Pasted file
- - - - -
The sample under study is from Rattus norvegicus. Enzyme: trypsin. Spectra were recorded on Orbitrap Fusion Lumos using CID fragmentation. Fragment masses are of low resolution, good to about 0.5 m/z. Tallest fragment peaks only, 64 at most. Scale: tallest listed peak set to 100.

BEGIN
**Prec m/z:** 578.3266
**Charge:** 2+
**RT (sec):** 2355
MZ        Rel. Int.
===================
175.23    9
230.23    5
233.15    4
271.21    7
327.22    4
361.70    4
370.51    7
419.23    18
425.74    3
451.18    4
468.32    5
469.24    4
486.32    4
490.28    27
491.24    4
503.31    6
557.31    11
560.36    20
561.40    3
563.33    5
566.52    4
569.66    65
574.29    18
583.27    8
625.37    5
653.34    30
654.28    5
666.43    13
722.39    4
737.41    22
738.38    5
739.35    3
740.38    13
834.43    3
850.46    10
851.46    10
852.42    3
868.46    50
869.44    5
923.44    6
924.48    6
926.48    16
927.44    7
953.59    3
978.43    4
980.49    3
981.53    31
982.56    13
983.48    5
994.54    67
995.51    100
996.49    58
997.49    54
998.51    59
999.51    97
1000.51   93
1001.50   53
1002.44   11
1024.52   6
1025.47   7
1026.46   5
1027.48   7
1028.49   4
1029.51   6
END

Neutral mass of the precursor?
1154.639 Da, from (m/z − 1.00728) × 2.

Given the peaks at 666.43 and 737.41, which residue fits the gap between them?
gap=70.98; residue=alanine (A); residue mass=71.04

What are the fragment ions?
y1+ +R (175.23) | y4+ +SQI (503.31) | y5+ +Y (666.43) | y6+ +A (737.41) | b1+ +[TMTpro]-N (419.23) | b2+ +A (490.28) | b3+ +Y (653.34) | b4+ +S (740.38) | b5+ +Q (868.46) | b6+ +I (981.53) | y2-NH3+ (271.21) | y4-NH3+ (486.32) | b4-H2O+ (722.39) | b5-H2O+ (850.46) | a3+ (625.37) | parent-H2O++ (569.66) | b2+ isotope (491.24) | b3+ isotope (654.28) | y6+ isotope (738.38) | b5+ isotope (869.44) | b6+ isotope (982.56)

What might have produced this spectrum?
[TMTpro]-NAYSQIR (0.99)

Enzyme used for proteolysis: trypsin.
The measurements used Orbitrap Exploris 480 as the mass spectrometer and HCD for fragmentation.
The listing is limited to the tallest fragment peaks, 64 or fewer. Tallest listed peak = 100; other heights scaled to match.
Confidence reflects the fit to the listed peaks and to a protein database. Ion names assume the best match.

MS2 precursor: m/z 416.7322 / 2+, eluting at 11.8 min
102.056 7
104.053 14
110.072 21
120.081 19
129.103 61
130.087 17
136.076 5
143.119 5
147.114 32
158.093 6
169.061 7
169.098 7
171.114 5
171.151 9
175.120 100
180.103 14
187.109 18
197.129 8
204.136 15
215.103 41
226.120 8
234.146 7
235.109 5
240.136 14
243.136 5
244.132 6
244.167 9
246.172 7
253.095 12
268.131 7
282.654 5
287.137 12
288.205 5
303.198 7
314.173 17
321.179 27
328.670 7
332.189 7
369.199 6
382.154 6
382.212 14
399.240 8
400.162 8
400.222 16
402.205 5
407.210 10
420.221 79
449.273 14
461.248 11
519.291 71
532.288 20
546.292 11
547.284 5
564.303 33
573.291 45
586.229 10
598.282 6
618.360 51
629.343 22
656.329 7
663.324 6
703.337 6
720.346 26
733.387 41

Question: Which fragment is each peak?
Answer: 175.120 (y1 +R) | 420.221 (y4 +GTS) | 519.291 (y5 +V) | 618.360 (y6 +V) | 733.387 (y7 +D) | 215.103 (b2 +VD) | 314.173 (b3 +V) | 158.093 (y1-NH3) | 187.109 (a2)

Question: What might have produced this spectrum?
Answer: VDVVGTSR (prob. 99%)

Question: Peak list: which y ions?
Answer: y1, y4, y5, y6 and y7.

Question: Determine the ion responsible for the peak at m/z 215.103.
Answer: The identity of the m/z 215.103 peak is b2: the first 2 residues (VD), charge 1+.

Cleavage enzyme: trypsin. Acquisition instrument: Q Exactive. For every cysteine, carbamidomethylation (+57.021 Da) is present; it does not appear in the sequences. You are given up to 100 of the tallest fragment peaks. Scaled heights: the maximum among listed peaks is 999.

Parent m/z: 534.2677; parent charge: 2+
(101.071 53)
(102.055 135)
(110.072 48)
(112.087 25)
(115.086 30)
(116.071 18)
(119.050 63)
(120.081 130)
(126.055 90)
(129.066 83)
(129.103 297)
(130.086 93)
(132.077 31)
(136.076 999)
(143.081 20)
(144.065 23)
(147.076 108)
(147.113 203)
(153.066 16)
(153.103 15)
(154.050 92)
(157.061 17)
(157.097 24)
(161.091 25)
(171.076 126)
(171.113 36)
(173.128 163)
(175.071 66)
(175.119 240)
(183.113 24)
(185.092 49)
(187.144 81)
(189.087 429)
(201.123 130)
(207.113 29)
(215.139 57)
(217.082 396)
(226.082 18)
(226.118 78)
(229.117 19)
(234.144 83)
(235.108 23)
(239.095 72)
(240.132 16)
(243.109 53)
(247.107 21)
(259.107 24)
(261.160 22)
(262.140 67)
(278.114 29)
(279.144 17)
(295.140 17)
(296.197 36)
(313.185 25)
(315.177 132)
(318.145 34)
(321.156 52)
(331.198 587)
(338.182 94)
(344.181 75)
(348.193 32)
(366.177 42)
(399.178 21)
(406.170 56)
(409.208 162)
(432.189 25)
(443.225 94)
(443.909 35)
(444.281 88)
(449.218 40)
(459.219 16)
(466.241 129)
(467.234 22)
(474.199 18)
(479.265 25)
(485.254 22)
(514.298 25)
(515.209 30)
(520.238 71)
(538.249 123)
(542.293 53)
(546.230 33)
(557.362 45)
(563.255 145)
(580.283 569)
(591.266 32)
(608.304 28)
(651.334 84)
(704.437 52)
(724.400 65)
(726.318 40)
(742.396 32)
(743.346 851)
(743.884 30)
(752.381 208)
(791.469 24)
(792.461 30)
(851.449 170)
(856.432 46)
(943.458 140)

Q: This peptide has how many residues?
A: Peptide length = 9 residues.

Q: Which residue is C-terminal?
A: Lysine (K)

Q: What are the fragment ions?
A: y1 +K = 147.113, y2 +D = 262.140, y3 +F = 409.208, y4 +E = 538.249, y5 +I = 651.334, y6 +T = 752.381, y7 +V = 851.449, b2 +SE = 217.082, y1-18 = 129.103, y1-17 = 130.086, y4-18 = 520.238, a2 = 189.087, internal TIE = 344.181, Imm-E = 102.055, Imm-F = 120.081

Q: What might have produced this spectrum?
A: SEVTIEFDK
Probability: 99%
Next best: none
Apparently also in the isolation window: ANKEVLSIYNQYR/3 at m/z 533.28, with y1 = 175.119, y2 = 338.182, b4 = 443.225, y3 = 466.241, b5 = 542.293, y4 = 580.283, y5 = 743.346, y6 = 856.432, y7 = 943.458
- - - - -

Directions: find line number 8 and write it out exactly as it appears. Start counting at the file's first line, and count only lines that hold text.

175.23    9